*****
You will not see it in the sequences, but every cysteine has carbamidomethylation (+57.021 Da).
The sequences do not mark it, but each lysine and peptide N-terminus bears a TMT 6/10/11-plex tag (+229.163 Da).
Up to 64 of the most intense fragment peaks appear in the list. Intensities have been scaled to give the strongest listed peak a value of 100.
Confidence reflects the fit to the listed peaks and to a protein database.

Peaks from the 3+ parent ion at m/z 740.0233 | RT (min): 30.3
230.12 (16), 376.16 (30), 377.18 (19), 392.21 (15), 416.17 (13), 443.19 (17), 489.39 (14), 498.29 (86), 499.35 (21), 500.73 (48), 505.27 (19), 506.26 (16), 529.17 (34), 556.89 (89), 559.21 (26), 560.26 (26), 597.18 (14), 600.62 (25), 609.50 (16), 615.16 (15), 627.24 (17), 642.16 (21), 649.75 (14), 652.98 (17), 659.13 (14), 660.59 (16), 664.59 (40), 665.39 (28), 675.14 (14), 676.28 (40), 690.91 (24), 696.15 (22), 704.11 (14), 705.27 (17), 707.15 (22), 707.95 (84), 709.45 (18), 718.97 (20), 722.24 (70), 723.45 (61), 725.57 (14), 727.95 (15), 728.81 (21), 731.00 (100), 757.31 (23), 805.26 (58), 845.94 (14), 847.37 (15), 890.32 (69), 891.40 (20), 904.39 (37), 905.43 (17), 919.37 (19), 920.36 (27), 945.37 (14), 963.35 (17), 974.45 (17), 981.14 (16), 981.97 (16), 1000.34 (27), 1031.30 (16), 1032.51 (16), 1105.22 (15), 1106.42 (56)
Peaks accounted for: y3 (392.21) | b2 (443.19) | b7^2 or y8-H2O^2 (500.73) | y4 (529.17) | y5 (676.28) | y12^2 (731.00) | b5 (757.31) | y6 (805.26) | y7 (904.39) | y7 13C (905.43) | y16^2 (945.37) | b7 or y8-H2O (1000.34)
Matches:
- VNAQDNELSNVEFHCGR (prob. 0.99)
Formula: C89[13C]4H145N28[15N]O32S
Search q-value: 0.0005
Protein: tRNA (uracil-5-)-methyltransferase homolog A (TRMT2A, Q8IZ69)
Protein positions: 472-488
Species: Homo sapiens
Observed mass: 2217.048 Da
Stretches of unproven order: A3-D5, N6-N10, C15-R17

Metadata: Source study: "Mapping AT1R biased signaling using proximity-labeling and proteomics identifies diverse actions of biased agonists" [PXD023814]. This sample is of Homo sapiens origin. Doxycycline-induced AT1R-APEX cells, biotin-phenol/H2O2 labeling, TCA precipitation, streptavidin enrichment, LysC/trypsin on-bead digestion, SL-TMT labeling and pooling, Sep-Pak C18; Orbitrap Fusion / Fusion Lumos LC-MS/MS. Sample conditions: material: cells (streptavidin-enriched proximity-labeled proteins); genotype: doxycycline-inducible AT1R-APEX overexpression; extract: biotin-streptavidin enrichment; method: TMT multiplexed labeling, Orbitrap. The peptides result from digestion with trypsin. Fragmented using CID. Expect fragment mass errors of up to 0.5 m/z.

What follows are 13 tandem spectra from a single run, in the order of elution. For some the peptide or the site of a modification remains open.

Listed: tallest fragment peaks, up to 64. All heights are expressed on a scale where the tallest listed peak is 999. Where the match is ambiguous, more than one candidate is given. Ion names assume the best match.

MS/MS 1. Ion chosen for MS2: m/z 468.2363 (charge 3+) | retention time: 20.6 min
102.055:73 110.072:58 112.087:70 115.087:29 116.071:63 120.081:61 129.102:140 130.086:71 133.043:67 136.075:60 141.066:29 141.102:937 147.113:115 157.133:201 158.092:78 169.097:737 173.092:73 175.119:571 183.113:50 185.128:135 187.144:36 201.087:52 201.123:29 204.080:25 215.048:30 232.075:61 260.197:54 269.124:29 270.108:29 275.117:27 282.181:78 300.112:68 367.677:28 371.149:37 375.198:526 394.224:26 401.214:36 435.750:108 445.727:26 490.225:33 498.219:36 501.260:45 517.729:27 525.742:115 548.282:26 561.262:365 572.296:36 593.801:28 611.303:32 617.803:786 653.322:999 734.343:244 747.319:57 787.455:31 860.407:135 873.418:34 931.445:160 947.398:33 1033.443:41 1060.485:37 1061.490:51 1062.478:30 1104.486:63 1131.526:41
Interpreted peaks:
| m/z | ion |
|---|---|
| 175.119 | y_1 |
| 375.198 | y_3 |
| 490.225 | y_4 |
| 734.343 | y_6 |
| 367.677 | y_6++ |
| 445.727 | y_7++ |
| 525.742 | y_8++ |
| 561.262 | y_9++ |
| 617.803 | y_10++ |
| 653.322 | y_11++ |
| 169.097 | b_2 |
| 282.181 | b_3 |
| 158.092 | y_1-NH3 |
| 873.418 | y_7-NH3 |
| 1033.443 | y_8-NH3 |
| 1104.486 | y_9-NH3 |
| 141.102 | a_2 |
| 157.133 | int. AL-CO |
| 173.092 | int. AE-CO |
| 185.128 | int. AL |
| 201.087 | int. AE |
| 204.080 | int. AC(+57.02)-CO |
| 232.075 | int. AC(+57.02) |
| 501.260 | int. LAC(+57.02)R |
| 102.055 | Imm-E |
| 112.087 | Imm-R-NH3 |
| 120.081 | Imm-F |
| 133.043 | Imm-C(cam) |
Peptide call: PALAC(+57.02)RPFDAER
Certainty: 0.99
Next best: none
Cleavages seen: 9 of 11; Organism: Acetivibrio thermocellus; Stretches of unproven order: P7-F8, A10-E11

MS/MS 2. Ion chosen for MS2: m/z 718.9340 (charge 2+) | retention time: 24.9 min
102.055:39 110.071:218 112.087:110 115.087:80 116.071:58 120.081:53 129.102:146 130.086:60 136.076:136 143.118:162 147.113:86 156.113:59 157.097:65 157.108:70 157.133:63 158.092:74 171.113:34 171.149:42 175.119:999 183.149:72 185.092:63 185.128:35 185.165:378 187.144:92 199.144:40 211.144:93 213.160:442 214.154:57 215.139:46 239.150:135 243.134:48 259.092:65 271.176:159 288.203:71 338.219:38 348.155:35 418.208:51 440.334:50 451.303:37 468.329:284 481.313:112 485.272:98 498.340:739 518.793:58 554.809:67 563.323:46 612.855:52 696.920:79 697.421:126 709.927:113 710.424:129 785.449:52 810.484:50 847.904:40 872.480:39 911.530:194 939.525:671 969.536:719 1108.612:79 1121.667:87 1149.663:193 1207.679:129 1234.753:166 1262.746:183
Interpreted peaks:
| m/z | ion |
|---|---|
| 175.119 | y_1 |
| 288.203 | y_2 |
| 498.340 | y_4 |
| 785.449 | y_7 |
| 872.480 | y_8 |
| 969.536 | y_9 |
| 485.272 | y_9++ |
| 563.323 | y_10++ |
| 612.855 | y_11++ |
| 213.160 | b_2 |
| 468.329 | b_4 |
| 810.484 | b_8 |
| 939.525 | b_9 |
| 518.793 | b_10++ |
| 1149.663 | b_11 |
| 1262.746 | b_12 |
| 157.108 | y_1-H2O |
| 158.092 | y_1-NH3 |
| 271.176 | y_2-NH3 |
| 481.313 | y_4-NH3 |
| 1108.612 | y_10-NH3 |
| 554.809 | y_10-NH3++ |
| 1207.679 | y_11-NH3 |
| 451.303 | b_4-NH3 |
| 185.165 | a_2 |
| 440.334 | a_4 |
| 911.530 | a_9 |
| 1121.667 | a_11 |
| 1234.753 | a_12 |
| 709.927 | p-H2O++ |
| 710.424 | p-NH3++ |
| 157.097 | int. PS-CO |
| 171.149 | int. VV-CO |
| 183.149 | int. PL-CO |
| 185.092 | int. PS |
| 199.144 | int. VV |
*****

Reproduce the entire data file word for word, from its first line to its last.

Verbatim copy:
You will not see it in the sequences, but every cysteine has carbamidomethylation (+57.021 Da).
The sequences do not mark it, but each lysine and peptide N-terminus bears a TMT 6/10/11-plex tag (+229.163 Da).
Up to 64 of the most intense fragment peaks appear in the list. Intensities have been scaled to give the strongest listed peak a value of 100.
Confidence reflects the fit to the listed peaks and to a protein database.

Peaks from the 3+ parent ion at m/z 740.0233 | RT (min): 30.3
230.12 (16), 376.16 (30), 377.18 (19), 392.21 (15), 416.17 (13), 443.19 (17), 489.39 (14), 498.29 (86), 499.35 (21), 500.73 (48), 505.27 (19), 506.26 (16), 529.17 (34), 556.89 (89), 559.21 (26), 560.26 (26), 597.18 (14), 600.62 (25), 609.50 (16), 615.16 (15), 627.24 (17), 642.16 (21), 649.75 (14), 652.98 (17), 659.13 (14), 660.59 (16), 664.59 (40), 665.39 (28), 675.14 (14), 676.28 (40), 690.91 (24), 696.15 (22), 704.11 (14), 705.27 (17), 707.15 (22), 707.95 (84), 709.45 (18), 718.97 (20), 722.24 (70), 723.45 (61), 725.57 (14), 727.95 (15), 728.81 (21), 731.00 (100), 757.31 (23), 805.26 (58), 845.94 (14), 847.37 (15), 890.32 (69), 891.40 (20), 904.39 (37), 905.43 (17), 919.37 (19), 920.36 (27), 945.37 (14), 963.35 (17), 974.45 (17), 981.14 (16), 981.97 (16), 1000.34 (27), 1031.30 (16), 1032.51 (16), 1105.22 (15), 1106.42 (56)
Peaks accounted for: y3 (392.21) | b2 (443.19) | b7^2 or y8-H2O^2 (500.73) | y4 (529.17) | y5 (676.28) | y12^2 (731.00) | b5 (757.31) | y6 (805.26) | y7 (904.39) | y7 13C (905.43) | y16^2 (945.37) | b7 or y8-H2O (1000.34)
Matches:
- VNAQDNELSNVEFHCGR (prob. 0.99)
Formula: C89[13C]4H145N28[15N]O32S
Search q-value: 0.0005
Protein: tRNA (uracil-5-)-methyltransferase homolog A (TRMT2A, Q8IZ69)
Protein positions: 472-488
Species: Homo sapiens
Observed mass: 2217.048 Da
Stretches of unproven order: A3-D5, N6-N10, C15-R17

Metadata: Source study: "Mapping AT1R biased signaling using proximity-labeling and proteomics identifies diverse actions of biased agonists" [PXD023814]. This sample is of Homo sapiens origin. Doxycycline-induced AT1R-APEX cells, biotin-phenol/H2O2 labeling, TCA precipitation, streptavidin enrichment, LysC/trypsin on-bead digestion, SL-TMT labeling and pooling, Sep-Pak C18; Orbitrap Fusion / Fusion Lumos LC-MS/MS. Sample conditions: material: cells (streptavidin-enriched proximity-labeled proteins); genotype: doxycycline-inducible AT1R-APEX overexpression; extract: biotin-streptavidin enrichment; method: TMT multiplexed labeling, Orbitrap. The peptides result from digestion with trypsin. Fragmented using CID. Expect fragment mass errors of up to 0.5 m/z.

What follows are 13 tandem spectra from a single run, in the order of elution. For some the peptide or the site of a modification remains open.

Listed: tallest fragment peaks, up to 64. All heights are expressed on a scale where the tallest listed peak is 999. Where the match is ambiguous, more than one candidate is given. Ion names assume the best match.

MS/MS 1. Ion chosen for MS2: m/z 468.2363 (charge 3+) | retention time: 20.6 min
102.055:73 110.072:58 112.087:70 115.087:29 116.071:63 120.081:61 129.102:140 130.086:71 133.043:67 136.075:60 141.066:29 141.102:937 147.113:115 157.133:201 158.092:78 169.097:737 173.092:73 175.119:571 183.113:50 185.128:135 187.144:36 201.087:52 201.123:29 204.080:25 215.048:30 232.075:61 260.197:54 269.124:29 270.108:29 275.117:27 282.181:78 300.112:68 367.677:28 371.149:37 375.198:526 394.224:26 401.214:36 435.750:108 445.727:26 490.225:33 498.219:36 501.260:45 517.729:27 525.742:115 548.282:26 561.262:365 572.296:36 593.801:28 611.303:32 617.803:786 653.322:999 734.343:244 747.319:57 787.455:31 860.407:135 873.418:34 931.445:160 947.398:33 1033.443:41 1060.485:37 1061.490:51 1062.478:30 1104.486:63 1131.526:41
Interpreted peaks:
| m/z | ion |
|---|---|
| 175.119 | y_1 |
| 375.198 | y_3 |
| 490.225 | y_4 |
| 734.343 | y_6 |
| 367.677 | y_6++ |
| 445.727 | y_7++ |
| 525.742 | y_8++ |
| 561.262 | y_9++ |
| 617.803 | y_10++ |
| 653.322 | y_11++ |
| 169.097 | b_2 |
| 282.181 | b_3 |
| 158.092 | y_1-NH3 |
| 873.418 | y_7-NH3 |
| 1033.443 | y_8-NH3 |
| 1104.486 | y_9-NH3 |
| 141.102 | a_2 |
| 157.133 | int. AL-CO |
| 173.092 | int. AE-CO |
| 185.128 | int. AL |
| 201.087 | int. AE |
| 204.080 | int. AC(+57.02)-CO |
| 232.075 | int. AC(+57.02) |
| 501.260 | int. LAC(+57.02)R |
| 102.055 | Imm-E |
| 112.087 | Imm-R-NH3 |
| 120.081 | Imm-F |
| 133.043 | Imm-C(cam) |
Peptide call: PALAC(+57.02)RPFDAER
Certainty: 0.99
Next best: none
Cleavages seen: 9 of 11; Organism: Acetivibrio thermocellus; Stretches of unproven order: P7-F8, A10-E11

MS/MS 2. Ion chosen for MS2: m/z 718.9340 (charge 2+) | retention time: 24.9 min
102.055:39 110.071:218 112.087:110 115.087:80 116.071:58 120.081:53 129.102:146 130.086:60 136.076:136 143.118:162 147.113:86 156.113:59 157.097:65 157.108:70 157.133:63 158.092:74 171.113:34 171.149:42 175.119:999 183.149:72 185.092:63 185.128:35 185.165:378 187.144:92 199.144:40 211.144:93 213.160:442 214.154:57 215.139:46 239.150:135 243.134:48 259.092:65 271.176:159 288.203:71 338.219:38 348.155:35 418.208:51 440.334:50 451.303:37 468.329:284 481.313:112 485.272:98 498.340:739 518.793:58 554.809:67 563.323:46 612.855:52 696.920:79 697.421:126 709.927:113 710.424:129 785.449:52 810.484:50 847.904:40 872.480:39 911.530:194 939.525:671 969.536:719 1108.612:79 1121.667:87 1149.663:193 1207.679:129 1234.753:166 1262.746:183
Interpreted peaks:
| m/z | ion |
|---|---|
| 175.119 | y_1 |
| 288.203 | y_2 |
| 498.340 | y_4 |
| 785.449 | y_7 |
| 872.480 | y_8 |
| 969.536 | y_9 |
| 485.272 | y_9++ |
| 563.323 | y_10++ |
| 612.855 | y_11++ |
| 213.160 | b_2 |
| 468.329 | b_4 |
| 810.484 | b_8 |
| 939.525 | b_9 |
| 518.793 | b_10++ |
| 1149.663 | b_11 |
| 1262.746 | b_12 |
| 157.108 | y_1-H2O |
| 158.092 | y_1-NH3 |
| 271.176 | y_2-NH3 |
| 481.313 | y_4-NH3 |
| 1108.612 | y_10-NH3 |
| 554.809 | y_10-NH3++ |
| 1207.679 | y_11-NH3 |
| 451.303 | b_4-NH3 |
| 185.165 | a_2 |
| 440.334 | a_4 |
| 911.530 | a_9 |
| 1121.667 | a_11 |
| 1234.753 | a_12 |
| 709.927 | p-H2O++ |
| 710.424 | p-NH3++ |
| 157.097 | int. PS-CO |
| 171.149 | int. VV-CO |
| 183.149 | int. PL-CO |
| 185.092 | int. PS |
| 199.144 | int. VV |